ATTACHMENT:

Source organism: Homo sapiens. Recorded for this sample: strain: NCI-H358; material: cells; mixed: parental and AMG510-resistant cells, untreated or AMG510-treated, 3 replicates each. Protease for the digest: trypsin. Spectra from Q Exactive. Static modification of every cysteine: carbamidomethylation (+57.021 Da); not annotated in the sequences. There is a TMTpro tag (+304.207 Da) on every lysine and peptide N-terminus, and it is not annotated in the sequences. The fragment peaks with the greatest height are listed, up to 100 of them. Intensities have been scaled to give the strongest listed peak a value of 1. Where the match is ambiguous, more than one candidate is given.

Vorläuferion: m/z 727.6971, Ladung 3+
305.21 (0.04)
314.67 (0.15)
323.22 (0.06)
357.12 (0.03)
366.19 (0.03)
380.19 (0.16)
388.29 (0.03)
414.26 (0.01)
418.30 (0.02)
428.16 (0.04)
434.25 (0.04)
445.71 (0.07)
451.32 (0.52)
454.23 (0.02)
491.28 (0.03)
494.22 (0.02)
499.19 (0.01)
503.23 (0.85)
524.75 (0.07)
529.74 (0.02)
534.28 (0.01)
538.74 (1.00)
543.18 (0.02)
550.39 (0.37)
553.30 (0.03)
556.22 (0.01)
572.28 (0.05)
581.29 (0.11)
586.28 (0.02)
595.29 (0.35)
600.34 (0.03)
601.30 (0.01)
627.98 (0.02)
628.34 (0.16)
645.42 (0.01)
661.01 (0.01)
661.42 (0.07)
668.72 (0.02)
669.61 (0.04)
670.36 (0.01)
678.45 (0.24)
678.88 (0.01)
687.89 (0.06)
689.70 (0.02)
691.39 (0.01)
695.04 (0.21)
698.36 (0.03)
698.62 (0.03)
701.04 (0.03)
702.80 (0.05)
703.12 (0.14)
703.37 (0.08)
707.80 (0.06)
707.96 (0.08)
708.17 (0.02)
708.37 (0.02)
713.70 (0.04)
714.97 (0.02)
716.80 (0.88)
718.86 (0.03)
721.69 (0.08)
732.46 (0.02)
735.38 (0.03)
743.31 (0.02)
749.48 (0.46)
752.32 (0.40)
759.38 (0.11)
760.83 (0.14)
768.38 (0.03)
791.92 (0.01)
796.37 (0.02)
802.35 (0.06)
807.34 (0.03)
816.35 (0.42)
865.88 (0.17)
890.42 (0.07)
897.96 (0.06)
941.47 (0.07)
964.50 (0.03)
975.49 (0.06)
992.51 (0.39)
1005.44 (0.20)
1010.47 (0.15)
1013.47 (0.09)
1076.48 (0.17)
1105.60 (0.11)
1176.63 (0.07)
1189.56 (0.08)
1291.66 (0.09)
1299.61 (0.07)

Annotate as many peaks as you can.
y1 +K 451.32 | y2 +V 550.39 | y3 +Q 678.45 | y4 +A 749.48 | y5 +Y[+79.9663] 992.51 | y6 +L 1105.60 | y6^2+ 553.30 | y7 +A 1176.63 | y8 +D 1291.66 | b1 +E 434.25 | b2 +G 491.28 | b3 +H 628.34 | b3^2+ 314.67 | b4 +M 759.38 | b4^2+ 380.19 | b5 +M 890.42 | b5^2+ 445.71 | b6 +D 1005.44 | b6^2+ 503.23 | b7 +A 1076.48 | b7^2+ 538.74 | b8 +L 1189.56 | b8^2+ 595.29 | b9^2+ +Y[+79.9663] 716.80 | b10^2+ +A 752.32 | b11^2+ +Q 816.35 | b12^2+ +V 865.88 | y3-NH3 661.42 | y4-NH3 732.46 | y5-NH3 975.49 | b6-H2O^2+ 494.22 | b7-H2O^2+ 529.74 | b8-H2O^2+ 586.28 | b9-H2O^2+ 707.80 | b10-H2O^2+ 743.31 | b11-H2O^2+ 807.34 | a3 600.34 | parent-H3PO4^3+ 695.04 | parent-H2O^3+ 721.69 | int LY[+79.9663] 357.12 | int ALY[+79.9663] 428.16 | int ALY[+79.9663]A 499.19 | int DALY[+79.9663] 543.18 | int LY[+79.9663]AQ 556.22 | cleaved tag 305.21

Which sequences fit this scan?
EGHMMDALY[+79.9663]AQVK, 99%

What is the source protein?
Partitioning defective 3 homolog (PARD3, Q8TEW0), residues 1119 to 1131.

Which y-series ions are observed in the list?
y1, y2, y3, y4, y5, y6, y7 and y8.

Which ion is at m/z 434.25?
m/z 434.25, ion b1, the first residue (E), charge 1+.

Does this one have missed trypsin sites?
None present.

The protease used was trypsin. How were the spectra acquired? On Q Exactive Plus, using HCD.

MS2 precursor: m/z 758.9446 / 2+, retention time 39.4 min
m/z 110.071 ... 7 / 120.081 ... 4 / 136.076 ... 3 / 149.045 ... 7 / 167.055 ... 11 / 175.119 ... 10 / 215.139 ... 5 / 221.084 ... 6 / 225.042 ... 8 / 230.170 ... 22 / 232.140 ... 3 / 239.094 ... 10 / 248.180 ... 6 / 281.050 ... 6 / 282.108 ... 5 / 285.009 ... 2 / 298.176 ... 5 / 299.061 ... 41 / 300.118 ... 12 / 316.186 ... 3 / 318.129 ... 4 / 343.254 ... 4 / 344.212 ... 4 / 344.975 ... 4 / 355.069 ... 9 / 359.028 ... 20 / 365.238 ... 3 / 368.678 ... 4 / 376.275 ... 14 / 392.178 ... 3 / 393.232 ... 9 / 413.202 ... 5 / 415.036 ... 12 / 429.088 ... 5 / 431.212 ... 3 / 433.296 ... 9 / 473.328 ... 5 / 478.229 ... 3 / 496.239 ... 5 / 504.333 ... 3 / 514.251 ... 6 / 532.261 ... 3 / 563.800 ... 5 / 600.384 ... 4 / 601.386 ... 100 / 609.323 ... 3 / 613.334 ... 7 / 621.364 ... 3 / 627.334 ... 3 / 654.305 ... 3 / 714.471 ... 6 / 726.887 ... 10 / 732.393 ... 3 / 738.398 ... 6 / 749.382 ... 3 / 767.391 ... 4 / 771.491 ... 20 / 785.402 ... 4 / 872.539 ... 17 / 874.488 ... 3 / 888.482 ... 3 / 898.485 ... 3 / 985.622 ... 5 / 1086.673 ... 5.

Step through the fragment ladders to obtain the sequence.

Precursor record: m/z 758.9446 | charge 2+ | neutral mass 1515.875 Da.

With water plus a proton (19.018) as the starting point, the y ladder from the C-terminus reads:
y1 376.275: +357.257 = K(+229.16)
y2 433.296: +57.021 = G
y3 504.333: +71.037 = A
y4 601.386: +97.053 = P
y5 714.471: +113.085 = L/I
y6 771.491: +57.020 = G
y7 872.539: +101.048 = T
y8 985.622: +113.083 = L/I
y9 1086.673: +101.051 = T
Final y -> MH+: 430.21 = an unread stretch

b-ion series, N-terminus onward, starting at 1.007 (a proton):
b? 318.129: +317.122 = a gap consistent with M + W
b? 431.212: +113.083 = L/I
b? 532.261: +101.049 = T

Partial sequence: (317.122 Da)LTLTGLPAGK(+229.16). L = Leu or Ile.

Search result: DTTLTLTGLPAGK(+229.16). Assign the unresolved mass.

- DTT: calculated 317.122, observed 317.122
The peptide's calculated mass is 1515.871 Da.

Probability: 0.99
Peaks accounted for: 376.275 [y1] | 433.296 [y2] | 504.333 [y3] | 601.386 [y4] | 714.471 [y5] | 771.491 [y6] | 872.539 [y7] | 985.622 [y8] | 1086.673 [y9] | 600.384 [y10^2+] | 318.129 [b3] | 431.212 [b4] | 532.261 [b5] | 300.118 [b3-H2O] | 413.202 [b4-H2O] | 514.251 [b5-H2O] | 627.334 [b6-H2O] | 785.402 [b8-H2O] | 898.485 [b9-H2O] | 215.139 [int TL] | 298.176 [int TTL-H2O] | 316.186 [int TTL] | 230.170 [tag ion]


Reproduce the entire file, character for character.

Source organism: Homo sapiens. Recorded for this sample: strain: NCI-H358; material: cells; mixed: parental and AMG510-resistant cells, untreated or AMG510-treated, 3 replicates each. Protease for the digest: trypsin. Spectra from Q Exactive. Static modification of every cysteine: carbamidomethylation (+57.021 Da); not annotated in the sequences. There is a TMTpro tag (+304.207 Da) on every lysine and peptide N-terminus, and it is not annotated in the sequences. The fragment peaks with the greatest height are listed, up to 100 of them. Intensities have been scaled to give the strongest listed peak a value of 1. Where the match is ambiguous, more than one candidate is given.

Vorläuferion: m/z 727.6971, Ladung 3+
305.21 (0.04)
314.67 (0.15)
323.22 (0.06)
357.12 (0.03)
366.19 (0.03)
380.19 (0.16)
388.29 (0.03)
414.26 (0.01)
418.30 (0.02)
428.16 (0.04)
434.25 (0.04)
445.71 (0.07)
451.32 (0.52)
454.23 (0.02)
491.28 (0.03)
494.22 (0.02)
499.19 (0.01)
503.23 (0.85)
524.75 (0.07)
529.74 (0.02)
534.28 (0.01)
538.74 (1.00)
543.18 (0.02)
550.39 (0.37)
553.30 (0.03)
556.22 (0.01)
572.28 (0.05)
581.29 (0.11)
586.28 (0.02)
595.29 (0.35)
600.34 (0.03)
601.30 (0.01)
627.98 (0.02)
628.34 (0.16)
645.42 (0.01)
661.01 (0.01)
661.42 (0.07)
668.72 (0.02)
669.61 (0.04)
670.36 (0.01)
678.45 (0.24)
678.88 (0.01)
687.89 (0.06)
689.70 (0.02)
691.39 (0.01)
695.04 (0.21)
698.36 (0.03)
698.62 (0.03)
701.04 (0.03)
702.80 (0.05)
703.12 (0.14)
703.37 (0.08)
707.80 (0.06)
707.96 (0.08)
708.17 (0.02)
708.37 (0.02)
713.70 (0.04)
714.97 (0.02)
716.80 (0.88)
718.86 (0.03)
721.69 (0.08)
732.46 (0.02)
735.38 (0.03)
743.31 (0.02)
749.48 (0.46)
752.32 (0.40)
759.38 (0.11)
760.83 (0.14)
768.38 (0.03)
791.92 (0.01)
796.37 (0.02)
802.35 (0.06)
807.34 (0.03)
816.35 (0.42)
865.88 (0.17)
890.42 (0.07)
897.96 (0.06)
941.47 (0.07)
964.50 (0.03)
975.49 (0.06)
992.51 (0.39)
1005.44 (0.20)
1010.47 (0.15)
1013.47 (0.09)
1076.48 (0.17)
1105.60 (0.11)
1176.63 (0.07)
1189.56 (0.08)
1291.66 (0.09)
1299.61 (0.07)

Annotate as many peaks as you can.
y1 +K 451.32 | y2 +V 550.39 | y3 +Q 678.45 | y4 +A 749.48 | y5 +Y[+79.9663] 992.51 | y6 +L 1105.60 | y6^2+ 553.30 | y7 +A 1176.63 | y8 +D 1291.66 | b1 +E 434.25 | b2 +G 491.28 | b3 +H 628.34 | b3^2+ 314.67 | b4 +M 759.38 | b4^2+ 380.19 | b5 +M 890.42 | b5^2+ 445.71 | b6 +D 1005.44 | b6^2+ 503.23 | b7 +A 1076.48 | b7^2+ 538.74 | b8 +L 1189.56 | b8^2+ 595.29 | b9^2+ +Y[+79.9663] 716.80 | b10^2+ +A 752.32 | b11^2+ +Q 816.35 | b12^2+ +V 865.88 | y3-NH3 661.42 | y4-NH3 732.46 | y5-NH3 975.49 | b6-H2O^2+ 494.22 | b7-H2O^2+ 529.74 | b8-H2O^2+ 586.28 | b9-H2O^2+ 707.80 | b10-H2O^2+ 743.31 | b11-H2O^2+ 807.34 | a3 600.34 | parent-H3PO4^3+ 695.04 | parent-H2O^3+ 721.69 | int LY[+79.9663] 357.12 | int ALY[+79.9663] 428.16 | int ALY[+79.9663]A 499.19 | int DALY[+79.9663] 543.18 | int LY[+79.9663]AQ 556.22 | cleaved tag 305.21

Which sequences fit this scan?
EGHMMDALY[+79.9663]AQVK, 99%

What is the source protein?
Partitioning defective 3 homolog (PARD3, Q8TEW0), residues 1119 to 1131.

Which y-series ions are observed in the list?
y1, y2, y3, y4, y5, y6, y7 and y8.

Which ion is at m/z 434.25?
m/z 434.25, ion b1, the first residue (E), charge 1+.

Does this one have missed trypsin sites?
None present.

The protease used was trypsin. How were the spectra acquired? On Q Exactive Plus, using HCD.

MS2 precursor: m/z 758.9446 / 2+, retention time 39.4 min
m/z 110.071 ... 7 / 120.081 ... 4 / 136.076 ... 3 / 149.045 ... 7 / 167.055 ... 11 / 175.119 ... 10 / 215.139 ... 5 / 221.084 ... 6 / 225.042 ... 8 / 230.170 ... 22 / 232.140 ... 3 / 239.094 ... 10 / 248.180 ... 6 / 281.050 ... 6 / 282.108 ... 5 / 285.009 ... 2 / 298.176 ... 5 / 299.061 ... 41 / 300.118 ... 12 / 316.186 ... 3 / 318.129 ... 4 / 343.254 ... 4 / 344.212 ... 4 / 344.975 ... 4 / 355.069 ... 9 / 359.028 ... 20 / 365.238 ... 3 / 368.678 ... 4 / 376.275 ... 14 / 392.178 ... 3 / 393.232 ... 9 / 413.202 ... 5 / 415.036 ... 12 / 429.088 ... 5 / 431.212 ... 3 / 433.296 ... 9 / 473.328 ... 5 / 478.229 ... 3 / 496.239 ... 5 / 504.333 ... 3 / 514.251 ... 6 / 532.261 ... 3 / 563.800 ... 5 / 600.384 ... 4 / 601.386 ... 100 / 609.323 ... 3 / 613.334 ... 7 / 621.364 ... 3 / 627.334 ... 3 / 654.305 ... 3 / 714.471 ... 6 / 726.887 ... 10 / 732.393 ... 3 / 738.398 ... 6 / 749.382 ... 3 / 767.391 ... 4 / 771.491 ... 20 / 785.402 ... 4 / 872.539 ... 17 / 874.488 ... 3 / 888.482 ... 3 / 898.485 ... 3 / 985.622 ... 5 / 1086.673 ... 5.

Step through the fragment ladders to obtain the sequence.

Precursor record: m/z 758.9446 | charge 2+ | neutral mass 1515.875 Da.

With water plus a proton (19.018) as the starting point, the y ladder from the C-terminus reads:
y1 376.275: +357.257 = K(+229.16)
y2 433.296: +57.021 = G
y3 504.333: +71.037 = A
y4 601.386: +97.053 = P
y5 714.471: +113.085 = L/I
y6 771.491: +57.020 = G
y7 872.539: +101.048 = T
y8 985.622: +113.083 = L/I
y9 1086.673: +101.051 = T
Final y -> MH+: 430.21 = an unread stretch

b-ion series, N-terminus onward, starting at 1.007 (a proton):
b? 318.129: +317.122 = a gap consistent with M + W
b? 431.212: +113.083 = L/I
b? 532.261: +101.049 = T

Partial sequence: (317.122 Da)LTLTGLPAGK(+229.16). L = Leu or Ile.

Search result: DTTLTLTGLPAGK(+229.16). Assign the unresolved mass.

- DTT: calculated 317.122, observed 317.122
The peptide's calculated mass is 1515.871 Da.

Probability: 0.99
Peaks accounted for: 376.275 [y1] | 433.296 [y2] | 504.333 [y3] | 601.386 [y4] | 714.471 [y5] | 771.491 [y6] | 872.539 [y7] | 985.622 [y8] | 1086.673 [y9] | 600.384 [y10^2+] | 318.129 [b3] | 431.212 [b4] | 532.261 [b5] | 300.118 [b3-H2O] | 413.202 [b4-H2O] | 514.251 [b5-H2O] | 627.334 [b6-H2O] | 785.402 [b8-H2O] | 898.485 [b9-H2O] | 215.139 [int TL] | 298.176 [int TTL-H2O] | 316.186 [int TTL] | 230.170 [tag ion]